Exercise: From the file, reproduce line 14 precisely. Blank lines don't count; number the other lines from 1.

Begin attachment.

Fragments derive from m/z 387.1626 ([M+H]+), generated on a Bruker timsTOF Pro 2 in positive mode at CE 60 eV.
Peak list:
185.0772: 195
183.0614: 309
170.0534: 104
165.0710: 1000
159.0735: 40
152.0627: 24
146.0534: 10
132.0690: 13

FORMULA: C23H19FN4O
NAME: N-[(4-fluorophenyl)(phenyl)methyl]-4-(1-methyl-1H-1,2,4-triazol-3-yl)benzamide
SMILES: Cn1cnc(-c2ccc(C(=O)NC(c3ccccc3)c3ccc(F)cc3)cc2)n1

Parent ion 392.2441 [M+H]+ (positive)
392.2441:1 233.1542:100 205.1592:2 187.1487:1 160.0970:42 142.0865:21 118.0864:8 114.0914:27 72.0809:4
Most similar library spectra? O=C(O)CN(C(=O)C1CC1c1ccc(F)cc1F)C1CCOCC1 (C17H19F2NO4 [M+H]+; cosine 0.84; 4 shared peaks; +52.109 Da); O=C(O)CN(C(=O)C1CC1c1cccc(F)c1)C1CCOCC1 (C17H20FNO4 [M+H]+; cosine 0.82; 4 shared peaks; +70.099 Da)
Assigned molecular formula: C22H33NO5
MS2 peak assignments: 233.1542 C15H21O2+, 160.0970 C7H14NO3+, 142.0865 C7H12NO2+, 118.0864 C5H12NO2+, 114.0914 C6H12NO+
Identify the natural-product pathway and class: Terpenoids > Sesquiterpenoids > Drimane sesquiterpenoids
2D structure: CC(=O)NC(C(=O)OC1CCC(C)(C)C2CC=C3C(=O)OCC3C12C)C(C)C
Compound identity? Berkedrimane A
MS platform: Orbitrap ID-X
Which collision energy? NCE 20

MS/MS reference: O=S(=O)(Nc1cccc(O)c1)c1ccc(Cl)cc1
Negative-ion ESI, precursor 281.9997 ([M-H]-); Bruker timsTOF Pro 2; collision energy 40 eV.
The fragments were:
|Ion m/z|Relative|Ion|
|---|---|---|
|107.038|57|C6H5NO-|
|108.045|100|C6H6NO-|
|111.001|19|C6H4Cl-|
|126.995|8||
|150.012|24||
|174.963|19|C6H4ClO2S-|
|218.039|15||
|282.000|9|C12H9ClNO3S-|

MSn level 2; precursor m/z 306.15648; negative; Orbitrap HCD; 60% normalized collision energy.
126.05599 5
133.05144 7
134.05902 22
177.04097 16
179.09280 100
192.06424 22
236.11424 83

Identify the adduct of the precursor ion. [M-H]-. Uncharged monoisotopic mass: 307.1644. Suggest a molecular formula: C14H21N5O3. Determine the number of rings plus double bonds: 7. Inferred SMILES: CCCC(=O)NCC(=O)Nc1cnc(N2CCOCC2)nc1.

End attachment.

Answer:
Parent ion 392.2441 [M+H]+ (positive)